Faculty Teach-In Will Take Place Regardless of Rice Withdrawal


By Ariana Cerminaro

While Condoleezza Rice has bowed out of giving the commencement speech at the Rutgers University graduation ceremony later this month, a group of faculty members still plans to hold a teach-in to call attention to what they say are flaws in the selection process.

For faculty members critical of the selection, the biggest issue was their belief that she was chosen only with regards to an impressive resume and that her role as a member of the Bush administration was never taken into account. The students who will be graduating, they say, are too young to fully understand what she did as national security adviser and secretary of state.

“We’re talking about people that were 10 years old, 12 years old when this happened,” said Francois Cornilliat, one of the three faculty members who arranged a teach-in on May 6 at the Student Activity Center on College Avenue to protest Rice’s commencement appearance.

“They may not know a lot about it, but it’s not like it’s impossible to know if you care to look,” he said. “We’re just trying to teach the facts.”

The teach-in will host a keynotes speaker, Jackson Lears, and three other panels. The keynotes address will be delivered at 5:30 pm, and the panels will run from 6:30 to 9:30 pm. The first panel will be discussing torturing prisoners of war and Rice’s role in attempting to make certain processes legal, such as water boarding. The second panel will be discussing the Iraq war and Rice’s role in circulating information in order to gain support for it. The third panel will be discussing academic values and the belief that allowing Rice to attend Rutgers is against the standards that have been set for past commencement speakers.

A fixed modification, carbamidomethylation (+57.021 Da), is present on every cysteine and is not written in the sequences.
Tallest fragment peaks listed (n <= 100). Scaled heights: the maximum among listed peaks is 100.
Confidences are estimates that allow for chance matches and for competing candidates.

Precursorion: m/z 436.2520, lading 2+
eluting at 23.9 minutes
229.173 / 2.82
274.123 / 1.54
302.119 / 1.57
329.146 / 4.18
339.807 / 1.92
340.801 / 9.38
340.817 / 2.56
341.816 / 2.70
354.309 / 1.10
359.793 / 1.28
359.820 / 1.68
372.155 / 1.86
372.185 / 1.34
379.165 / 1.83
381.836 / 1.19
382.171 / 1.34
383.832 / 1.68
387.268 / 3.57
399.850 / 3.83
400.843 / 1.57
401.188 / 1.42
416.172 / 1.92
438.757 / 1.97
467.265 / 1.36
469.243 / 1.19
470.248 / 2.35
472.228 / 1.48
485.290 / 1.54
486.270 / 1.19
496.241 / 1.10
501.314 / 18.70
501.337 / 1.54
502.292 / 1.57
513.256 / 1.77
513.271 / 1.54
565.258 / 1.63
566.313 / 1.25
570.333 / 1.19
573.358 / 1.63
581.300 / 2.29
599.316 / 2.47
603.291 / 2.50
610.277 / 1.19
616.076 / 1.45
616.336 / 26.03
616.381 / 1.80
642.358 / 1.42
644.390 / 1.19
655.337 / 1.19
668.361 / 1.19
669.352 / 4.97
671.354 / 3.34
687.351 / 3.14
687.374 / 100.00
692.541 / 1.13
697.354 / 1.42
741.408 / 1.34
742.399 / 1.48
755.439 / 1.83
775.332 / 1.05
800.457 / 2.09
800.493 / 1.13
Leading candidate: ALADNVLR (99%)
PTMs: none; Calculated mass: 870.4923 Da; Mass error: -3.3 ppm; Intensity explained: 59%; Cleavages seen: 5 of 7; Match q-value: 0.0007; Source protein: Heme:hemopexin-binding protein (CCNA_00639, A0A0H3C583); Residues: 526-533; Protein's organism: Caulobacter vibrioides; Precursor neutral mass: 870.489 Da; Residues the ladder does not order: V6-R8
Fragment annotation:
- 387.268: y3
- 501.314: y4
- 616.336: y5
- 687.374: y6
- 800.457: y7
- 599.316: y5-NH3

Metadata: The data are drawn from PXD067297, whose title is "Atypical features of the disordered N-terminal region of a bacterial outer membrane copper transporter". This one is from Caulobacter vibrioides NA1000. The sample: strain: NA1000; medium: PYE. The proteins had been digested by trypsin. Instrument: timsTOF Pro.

The panels will then be followed by a showing of “Taxi To The Dark Side” and other video clips. The event will be hosting food, beverages, and live music.

The main goal is to educate students on what Rice did under the Bush administration. And that remains the plan, organizers say. According to Cornilliat, the event will still be held on Tuesday with an additional, modified focus.

“While we are obviously very glad that Rice has decided not to come… we feel that it is more important than ever to put the whole matter in perspective,” he said in an email.

The modified teach-in will also discuss “what went wrong” at Rutgers, a problem Cornilliat believes was illustrated again by President Barchi’s message addressing Rice’s decision to not attend commencement.

“While Rutgers University stands fully behind the invitation to Dr. Rice to be our commencement speaker and receive an honorary degree,” Barchi said in an email to the Rutgers community on Saturday, “we respect her decision not to participate in the upcoming Rutgers University commencement, which she clearly articulated in her statement this morning.”

Cornilliat can be reached by email at fracorn@rci.rutgers.edu. The other two faculty members, Rudy Bell and Uri Eisenzweig, can be reached at bell@history.rutgers.edu and uri.eisenzweig@rutgers.edu.

A website has also been set up for the event on Sakai. Anyone interested in accessing the site can send an email to any of the faculty members to be added to the group.